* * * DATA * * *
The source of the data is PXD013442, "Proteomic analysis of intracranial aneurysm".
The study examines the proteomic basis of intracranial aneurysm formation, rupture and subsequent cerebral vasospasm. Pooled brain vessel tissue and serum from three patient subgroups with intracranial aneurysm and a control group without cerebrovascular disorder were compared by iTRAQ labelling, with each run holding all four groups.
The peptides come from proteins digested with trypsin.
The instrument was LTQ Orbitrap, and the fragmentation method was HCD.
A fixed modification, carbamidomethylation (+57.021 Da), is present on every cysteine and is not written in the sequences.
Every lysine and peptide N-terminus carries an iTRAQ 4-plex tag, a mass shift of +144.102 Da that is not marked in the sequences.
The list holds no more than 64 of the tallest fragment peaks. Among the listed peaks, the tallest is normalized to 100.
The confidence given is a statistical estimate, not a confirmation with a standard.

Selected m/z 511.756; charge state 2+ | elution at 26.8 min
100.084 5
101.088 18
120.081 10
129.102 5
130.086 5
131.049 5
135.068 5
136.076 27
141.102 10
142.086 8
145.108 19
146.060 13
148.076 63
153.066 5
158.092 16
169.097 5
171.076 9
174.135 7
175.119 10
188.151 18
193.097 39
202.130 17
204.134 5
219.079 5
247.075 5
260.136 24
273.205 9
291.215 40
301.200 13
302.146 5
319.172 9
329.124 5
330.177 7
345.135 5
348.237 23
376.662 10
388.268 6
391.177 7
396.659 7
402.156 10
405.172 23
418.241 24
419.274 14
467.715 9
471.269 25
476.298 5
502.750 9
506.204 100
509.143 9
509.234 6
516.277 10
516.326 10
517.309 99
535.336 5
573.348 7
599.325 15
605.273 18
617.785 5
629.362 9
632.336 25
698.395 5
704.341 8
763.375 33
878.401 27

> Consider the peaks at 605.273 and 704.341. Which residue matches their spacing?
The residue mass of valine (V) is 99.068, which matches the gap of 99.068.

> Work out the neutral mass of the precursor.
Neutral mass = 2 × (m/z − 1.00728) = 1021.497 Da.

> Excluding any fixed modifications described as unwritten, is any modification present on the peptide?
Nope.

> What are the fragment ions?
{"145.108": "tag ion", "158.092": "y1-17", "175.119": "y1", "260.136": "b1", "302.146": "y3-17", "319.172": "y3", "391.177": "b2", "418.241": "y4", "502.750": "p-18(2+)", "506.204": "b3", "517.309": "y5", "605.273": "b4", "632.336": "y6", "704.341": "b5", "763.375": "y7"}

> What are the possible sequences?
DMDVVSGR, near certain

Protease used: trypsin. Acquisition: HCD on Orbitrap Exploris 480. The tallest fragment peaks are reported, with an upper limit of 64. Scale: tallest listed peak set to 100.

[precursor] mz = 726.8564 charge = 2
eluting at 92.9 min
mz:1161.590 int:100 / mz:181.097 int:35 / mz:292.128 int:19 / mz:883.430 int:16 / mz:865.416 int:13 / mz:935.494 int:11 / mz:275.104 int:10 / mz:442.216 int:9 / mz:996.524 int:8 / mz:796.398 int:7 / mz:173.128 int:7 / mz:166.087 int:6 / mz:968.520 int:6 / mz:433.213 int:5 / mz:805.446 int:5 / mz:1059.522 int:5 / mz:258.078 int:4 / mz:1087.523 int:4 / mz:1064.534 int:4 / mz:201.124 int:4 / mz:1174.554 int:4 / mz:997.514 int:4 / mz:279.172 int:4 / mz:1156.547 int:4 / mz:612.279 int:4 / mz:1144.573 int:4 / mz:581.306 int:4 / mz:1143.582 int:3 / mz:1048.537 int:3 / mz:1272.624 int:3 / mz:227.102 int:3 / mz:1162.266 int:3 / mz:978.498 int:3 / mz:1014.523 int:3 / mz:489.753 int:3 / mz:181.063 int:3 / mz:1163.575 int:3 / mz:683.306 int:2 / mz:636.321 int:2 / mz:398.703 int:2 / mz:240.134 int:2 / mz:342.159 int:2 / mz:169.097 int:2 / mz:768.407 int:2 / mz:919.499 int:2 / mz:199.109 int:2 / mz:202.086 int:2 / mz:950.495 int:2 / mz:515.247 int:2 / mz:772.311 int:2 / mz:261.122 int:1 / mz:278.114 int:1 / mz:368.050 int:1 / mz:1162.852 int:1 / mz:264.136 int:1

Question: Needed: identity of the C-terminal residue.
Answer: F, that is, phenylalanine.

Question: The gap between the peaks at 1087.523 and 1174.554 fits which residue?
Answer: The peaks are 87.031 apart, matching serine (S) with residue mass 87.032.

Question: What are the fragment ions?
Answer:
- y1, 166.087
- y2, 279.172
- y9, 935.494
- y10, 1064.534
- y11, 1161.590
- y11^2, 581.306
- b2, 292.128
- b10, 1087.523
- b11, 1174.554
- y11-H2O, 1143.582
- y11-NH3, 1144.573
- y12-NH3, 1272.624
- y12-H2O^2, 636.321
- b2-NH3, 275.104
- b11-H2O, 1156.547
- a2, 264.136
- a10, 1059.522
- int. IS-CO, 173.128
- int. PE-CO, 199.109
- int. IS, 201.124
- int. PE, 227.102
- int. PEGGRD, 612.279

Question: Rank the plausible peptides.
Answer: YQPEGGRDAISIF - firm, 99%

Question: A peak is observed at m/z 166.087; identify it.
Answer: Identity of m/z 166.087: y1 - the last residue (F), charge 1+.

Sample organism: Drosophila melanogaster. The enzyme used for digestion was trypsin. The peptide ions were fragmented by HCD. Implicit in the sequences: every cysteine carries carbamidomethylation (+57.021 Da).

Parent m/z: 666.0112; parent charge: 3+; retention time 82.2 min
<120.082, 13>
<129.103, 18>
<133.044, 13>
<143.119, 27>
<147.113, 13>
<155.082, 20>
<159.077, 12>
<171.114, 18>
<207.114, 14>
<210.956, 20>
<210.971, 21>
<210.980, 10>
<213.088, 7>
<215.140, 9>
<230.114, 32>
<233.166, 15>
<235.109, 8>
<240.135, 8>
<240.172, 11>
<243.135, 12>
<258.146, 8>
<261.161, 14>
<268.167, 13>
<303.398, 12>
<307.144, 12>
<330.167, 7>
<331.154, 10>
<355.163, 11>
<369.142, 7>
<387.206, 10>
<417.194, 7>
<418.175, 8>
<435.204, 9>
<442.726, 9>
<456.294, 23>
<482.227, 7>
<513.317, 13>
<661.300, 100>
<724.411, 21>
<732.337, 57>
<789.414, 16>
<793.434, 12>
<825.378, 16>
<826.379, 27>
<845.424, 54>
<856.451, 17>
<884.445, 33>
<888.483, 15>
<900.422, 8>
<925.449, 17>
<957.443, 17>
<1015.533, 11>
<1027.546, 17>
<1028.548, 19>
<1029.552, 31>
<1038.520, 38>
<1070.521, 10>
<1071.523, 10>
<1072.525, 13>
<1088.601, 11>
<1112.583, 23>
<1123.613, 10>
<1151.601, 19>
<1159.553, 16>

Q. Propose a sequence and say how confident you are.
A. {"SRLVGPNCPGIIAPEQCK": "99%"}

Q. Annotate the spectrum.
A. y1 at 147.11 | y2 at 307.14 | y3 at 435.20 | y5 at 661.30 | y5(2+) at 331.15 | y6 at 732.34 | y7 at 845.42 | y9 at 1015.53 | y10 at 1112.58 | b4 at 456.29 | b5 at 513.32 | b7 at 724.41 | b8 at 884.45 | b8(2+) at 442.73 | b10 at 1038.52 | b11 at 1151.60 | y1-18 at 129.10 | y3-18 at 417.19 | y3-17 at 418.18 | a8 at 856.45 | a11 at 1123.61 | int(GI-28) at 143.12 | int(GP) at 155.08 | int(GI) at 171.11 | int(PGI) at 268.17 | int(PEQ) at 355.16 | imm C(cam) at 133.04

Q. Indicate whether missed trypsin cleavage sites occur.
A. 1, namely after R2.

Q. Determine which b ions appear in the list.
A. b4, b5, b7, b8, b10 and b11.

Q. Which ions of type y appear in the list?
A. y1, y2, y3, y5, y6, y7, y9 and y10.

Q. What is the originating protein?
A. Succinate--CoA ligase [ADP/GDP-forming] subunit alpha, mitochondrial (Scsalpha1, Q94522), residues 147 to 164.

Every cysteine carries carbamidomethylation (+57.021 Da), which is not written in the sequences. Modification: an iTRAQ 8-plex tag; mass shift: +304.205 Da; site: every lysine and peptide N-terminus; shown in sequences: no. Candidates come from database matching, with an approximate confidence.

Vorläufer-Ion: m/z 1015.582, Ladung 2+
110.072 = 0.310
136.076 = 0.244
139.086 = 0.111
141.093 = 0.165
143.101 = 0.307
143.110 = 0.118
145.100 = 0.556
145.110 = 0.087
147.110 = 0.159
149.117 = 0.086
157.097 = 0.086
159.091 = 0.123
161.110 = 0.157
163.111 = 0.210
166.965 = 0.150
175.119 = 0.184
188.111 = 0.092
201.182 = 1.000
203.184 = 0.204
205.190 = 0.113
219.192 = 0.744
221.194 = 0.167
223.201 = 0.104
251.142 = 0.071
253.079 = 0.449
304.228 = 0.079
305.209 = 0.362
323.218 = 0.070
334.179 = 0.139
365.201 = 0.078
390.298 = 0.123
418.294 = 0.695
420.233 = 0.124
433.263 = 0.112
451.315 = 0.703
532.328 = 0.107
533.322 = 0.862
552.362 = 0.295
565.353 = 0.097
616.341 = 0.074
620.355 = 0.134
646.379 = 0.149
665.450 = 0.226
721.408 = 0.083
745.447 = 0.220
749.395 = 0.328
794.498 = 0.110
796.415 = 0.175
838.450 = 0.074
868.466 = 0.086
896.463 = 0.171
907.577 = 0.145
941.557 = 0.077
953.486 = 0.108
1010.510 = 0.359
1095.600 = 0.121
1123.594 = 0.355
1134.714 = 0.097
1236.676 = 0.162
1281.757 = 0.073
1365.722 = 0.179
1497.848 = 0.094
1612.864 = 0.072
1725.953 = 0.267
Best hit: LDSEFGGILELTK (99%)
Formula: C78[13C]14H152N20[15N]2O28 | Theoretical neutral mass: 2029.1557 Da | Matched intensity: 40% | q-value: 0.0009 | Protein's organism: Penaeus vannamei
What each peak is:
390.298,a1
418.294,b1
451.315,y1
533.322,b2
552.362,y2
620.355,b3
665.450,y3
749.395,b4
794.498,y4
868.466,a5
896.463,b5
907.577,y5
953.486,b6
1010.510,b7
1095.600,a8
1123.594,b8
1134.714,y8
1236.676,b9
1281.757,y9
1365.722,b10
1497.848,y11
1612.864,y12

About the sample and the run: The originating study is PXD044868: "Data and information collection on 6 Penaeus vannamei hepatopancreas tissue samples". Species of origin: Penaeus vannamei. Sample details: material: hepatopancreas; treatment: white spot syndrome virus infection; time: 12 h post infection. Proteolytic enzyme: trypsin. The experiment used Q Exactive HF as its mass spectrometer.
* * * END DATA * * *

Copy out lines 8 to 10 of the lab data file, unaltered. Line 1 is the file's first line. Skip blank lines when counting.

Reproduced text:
The confidence given is a statistical estimate, not a confirmation with a standard.

Selected m/z 511.756; charge state 2+ | elution at 26.8 min
100.084 5